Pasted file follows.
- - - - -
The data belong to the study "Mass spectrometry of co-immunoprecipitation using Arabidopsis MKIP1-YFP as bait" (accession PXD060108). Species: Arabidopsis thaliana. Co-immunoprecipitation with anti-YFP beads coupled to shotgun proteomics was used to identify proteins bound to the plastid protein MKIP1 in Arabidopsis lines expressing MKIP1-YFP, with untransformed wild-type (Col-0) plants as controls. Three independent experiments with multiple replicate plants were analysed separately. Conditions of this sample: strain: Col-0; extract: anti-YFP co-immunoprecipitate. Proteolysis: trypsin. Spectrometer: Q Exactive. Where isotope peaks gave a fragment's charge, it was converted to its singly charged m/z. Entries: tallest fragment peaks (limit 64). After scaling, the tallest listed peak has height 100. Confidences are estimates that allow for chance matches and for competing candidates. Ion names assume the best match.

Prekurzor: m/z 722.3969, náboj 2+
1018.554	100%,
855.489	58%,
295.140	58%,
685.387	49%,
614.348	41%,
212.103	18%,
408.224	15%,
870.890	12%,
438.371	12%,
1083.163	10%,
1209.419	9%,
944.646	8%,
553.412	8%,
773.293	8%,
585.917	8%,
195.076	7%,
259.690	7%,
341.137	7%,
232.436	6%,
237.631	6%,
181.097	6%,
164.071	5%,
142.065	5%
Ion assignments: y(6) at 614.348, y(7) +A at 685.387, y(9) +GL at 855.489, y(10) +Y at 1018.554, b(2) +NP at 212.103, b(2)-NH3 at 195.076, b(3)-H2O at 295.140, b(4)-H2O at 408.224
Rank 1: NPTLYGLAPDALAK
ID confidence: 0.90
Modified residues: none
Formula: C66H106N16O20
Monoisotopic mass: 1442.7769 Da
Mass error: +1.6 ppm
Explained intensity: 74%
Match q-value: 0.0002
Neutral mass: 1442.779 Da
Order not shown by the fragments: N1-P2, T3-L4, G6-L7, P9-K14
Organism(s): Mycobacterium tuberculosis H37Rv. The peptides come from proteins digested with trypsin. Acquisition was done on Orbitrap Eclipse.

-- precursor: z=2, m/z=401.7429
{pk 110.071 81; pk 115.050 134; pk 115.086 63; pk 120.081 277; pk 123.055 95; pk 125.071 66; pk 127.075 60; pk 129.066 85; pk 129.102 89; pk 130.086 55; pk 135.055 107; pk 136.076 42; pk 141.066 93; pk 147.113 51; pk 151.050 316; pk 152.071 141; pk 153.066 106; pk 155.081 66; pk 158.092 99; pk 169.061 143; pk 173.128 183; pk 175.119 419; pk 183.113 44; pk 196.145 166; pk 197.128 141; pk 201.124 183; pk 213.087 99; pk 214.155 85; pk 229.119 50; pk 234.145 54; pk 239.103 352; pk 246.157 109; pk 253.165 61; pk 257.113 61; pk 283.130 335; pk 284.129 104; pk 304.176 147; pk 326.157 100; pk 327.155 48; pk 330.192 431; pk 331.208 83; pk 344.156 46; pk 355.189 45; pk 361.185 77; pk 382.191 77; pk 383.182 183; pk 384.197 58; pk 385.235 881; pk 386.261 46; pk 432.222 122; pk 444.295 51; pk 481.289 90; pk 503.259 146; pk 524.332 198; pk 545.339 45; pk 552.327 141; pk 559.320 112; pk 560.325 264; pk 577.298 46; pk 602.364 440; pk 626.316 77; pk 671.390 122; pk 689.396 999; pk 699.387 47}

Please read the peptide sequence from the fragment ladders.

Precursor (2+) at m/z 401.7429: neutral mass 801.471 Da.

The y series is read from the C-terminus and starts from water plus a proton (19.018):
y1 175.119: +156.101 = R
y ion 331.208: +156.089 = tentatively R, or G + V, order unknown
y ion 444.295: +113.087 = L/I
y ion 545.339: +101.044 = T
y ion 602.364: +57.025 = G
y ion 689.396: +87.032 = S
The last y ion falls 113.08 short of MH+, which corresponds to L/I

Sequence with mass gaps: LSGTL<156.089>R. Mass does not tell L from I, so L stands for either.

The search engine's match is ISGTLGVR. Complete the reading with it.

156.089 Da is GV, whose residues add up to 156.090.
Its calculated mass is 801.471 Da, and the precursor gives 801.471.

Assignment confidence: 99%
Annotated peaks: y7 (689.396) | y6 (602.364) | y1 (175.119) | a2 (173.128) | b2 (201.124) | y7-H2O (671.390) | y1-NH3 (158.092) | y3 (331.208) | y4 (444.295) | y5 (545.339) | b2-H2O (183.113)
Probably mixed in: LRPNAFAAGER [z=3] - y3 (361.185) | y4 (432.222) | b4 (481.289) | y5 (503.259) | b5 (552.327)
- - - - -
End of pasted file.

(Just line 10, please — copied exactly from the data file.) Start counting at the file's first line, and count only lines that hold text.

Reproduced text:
870.890	12%,